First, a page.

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We introduce two sources of uncertainty into credence-goods experiments: 1) diagnostic uncertainty; experts receive a noisy signal of buyer type; 2) service uncertainty; the services do not always work. Both make detection of dishonesty more difficult. In contrast to hypotheses, we find that uncertainty decreases dishonesty and increases trust; additionally, ratings do not improve efficiency of the transactions under uncertainty. Buyers tended to 'shoot the messenger' (give low ratings) when the high-need option does not work due to bad luck, and to give experts the 'benefit of the doubt' (high ratings) when the high-need option may have been intentionally overprovided.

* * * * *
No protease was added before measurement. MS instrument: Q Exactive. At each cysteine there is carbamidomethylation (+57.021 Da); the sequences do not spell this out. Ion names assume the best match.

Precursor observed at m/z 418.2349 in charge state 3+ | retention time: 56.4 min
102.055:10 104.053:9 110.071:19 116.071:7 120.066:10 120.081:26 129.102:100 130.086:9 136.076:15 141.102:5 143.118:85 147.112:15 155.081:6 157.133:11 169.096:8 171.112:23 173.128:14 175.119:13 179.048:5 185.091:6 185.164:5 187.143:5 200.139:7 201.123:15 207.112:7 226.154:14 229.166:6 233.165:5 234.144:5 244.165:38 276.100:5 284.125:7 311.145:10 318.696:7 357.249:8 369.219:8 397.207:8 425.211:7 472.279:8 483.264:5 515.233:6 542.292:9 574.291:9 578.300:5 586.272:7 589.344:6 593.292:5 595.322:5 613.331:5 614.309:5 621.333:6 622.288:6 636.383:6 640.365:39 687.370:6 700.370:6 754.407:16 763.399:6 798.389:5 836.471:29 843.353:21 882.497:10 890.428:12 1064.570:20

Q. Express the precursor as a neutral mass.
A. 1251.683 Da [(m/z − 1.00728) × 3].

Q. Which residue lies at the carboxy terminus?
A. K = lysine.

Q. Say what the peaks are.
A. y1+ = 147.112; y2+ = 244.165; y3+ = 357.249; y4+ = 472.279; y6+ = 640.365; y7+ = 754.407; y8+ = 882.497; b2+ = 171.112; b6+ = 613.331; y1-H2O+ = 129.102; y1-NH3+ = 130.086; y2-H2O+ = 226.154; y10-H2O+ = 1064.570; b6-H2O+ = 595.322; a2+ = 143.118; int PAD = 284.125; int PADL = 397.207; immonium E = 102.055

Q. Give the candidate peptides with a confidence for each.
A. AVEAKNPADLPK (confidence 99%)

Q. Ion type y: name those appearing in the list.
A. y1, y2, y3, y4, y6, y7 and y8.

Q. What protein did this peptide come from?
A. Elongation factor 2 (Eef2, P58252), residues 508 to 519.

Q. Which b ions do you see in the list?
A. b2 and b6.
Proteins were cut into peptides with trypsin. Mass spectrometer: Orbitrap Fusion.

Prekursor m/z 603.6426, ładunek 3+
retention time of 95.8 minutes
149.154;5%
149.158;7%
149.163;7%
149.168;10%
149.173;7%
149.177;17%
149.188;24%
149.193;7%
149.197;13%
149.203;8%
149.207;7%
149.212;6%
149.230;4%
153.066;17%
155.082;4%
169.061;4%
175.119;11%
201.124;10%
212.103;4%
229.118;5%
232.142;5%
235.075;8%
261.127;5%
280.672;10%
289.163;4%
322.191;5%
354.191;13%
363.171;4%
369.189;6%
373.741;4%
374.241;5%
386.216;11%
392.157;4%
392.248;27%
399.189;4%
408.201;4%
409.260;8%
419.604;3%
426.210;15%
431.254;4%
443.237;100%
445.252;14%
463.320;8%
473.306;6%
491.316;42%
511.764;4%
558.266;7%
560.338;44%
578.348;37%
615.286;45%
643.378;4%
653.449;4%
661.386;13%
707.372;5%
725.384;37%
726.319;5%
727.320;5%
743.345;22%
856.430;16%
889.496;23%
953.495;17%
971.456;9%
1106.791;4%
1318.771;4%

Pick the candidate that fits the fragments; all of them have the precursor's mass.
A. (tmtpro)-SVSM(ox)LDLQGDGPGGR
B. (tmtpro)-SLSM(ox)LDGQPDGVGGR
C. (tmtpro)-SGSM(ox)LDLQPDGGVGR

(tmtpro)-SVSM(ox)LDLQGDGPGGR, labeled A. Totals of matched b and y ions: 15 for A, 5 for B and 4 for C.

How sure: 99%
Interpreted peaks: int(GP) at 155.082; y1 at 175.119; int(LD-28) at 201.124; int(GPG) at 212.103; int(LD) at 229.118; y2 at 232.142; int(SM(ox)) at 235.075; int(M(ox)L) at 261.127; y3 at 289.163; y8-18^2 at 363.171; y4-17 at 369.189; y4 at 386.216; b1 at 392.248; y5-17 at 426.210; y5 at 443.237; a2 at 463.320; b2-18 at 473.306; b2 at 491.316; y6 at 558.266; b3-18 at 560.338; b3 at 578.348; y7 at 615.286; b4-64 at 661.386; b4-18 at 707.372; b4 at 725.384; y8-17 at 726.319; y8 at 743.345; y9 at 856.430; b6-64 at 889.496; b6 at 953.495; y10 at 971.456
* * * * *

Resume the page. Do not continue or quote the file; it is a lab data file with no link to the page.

ESI Working Paper 21-15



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